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No photo of first SLC officer killed in line of duty

Published October 21, 2013 2:01 pm
This is an archived article that was published on sltrib.com in 2013, and information in the article may be outdated. It is provided only for personal research purposes and may not be reprinted.

In 1858, Salt Lake City Police Officer William Cooke became the first Utah officer to be killed in the line of duty. Friday marked the 155th anniversary of his death, and while his story lives on, a photo to remember him by is still lost to time.

The 55-year-old officer was on duty and alone at the city jail on Oct. 13, watching an inmate who was there on "very minor charges," said Lt. Mike Ross, a historian within the department. Ross guessed that the charges were probably alcohol violations.

Then that afternoon, two men came in and demanded the inmate be released. But when Cooke refused, one of the men shot him in the thigh, according to a police department memorial.

Cooke died five days later.

The killer fled Salt Lake City. But three days after Cooke died, a Salt Lake mail carrier who was a close friend of the fallen officer tracked the killer to an area near Fort Bridger, Wyo. Records only give half the killer's name — McDonald — a teamster who had recently arrived in Salt Lake City.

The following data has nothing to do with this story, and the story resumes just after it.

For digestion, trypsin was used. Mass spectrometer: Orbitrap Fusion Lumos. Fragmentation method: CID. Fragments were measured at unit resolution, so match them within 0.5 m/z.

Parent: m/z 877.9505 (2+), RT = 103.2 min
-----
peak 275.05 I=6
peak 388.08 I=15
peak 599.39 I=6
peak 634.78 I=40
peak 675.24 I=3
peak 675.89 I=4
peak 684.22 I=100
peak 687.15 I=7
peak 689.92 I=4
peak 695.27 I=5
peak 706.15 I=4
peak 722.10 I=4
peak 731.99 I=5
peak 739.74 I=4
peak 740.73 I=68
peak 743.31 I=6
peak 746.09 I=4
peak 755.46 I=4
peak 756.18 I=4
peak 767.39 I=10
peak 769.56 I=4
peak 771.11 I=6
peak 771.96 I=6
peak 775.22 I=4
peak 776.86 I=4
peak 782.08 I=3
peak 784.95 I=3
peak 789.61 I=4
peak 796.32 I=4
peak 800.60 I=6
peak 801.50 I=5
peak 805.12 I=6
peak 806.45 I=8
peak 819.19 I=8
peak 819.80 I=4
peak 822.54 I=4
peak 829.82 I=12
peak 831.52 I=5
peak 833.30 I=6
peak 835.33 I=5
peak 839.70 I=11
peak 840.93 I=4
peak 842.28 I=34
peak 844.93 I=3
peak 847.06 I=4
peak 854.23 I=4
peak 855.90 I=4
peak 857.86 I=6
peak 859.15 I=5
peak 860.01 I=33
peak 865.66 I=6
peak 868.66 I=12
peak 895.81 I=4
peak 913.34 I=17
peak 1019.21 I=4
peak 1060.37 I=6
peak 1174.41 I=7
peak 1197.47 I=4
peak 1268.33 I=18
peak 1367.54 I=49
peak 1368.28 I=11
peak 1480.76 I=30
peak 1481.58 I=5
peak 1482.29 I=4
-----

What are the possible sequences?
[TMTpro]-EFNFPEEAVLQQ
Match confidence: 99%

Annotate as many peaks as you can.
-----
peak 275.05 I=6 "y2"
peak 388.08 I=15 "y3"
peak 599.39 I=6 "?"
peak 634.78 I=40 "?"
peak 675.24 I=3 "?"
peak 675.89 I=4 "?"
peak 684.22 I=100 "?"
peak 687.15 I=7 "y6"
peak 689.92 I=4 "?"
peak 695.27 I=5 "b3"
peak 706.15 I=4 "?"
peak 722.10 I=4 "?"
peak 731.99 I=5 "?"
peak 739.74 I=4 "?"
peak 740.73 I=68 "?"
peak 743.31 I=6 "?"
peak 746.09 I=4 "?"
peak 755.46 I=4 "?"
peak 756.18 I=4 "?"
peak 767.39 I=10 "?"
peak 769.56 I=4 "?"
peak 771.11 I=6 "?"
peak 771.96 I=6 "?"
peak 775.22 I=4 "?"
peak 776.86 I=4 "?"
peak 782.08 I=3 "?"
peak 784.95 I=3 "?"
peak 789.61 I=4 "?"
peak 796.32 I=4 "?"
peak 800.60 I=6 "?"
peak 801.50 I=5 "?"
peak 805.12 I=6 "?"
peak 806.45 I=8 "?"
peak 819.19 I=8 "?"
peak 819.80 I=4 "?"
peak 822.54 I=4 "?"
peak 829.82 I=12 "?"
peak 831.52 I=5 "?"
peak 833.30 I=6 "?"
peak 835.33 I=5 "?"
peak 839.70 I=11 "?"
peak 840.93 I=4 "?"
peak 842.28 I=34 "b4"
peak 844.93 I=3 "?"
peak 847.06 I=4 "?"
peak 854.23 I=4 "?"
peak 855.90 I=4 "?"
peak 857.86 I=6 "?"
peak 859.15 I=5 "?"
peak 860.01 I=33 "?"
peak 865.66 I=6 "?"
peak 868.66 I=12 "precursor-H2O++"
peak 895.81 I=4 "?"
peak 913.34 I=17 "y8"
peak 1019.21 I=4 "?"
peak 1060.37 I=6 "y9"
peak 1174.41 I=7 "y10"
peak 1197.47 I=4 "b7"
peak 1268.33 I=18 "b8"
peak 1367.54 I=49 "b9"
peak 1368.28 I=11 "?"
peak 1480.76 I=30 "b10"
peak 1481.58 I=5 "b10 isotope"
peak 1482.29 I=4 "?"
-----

McDonald shot at the carrier hot on his trail, but missed. One account said the bullet did strike him, but that it had only grazed his collar, Ross said. The carrier returned fire and took out the killer with a shot to the throat.

Cooke, a husband and the father of six children, was buried in the Salt Lake City Cemetery.

There are no known photos of the fallen officer. Ross wants to hang photos of all the force's fallen in the new Public Safety Building, but is short any portrait of Cooke and another officer, Charles Riley. A suspected bank robber gunned down Riley while the officer was escorting him to jail on Oct. 5, 1909.

If you come across a photo of either Cooke or Riley, contact the police department at 801-799-3100.

—Michael McFall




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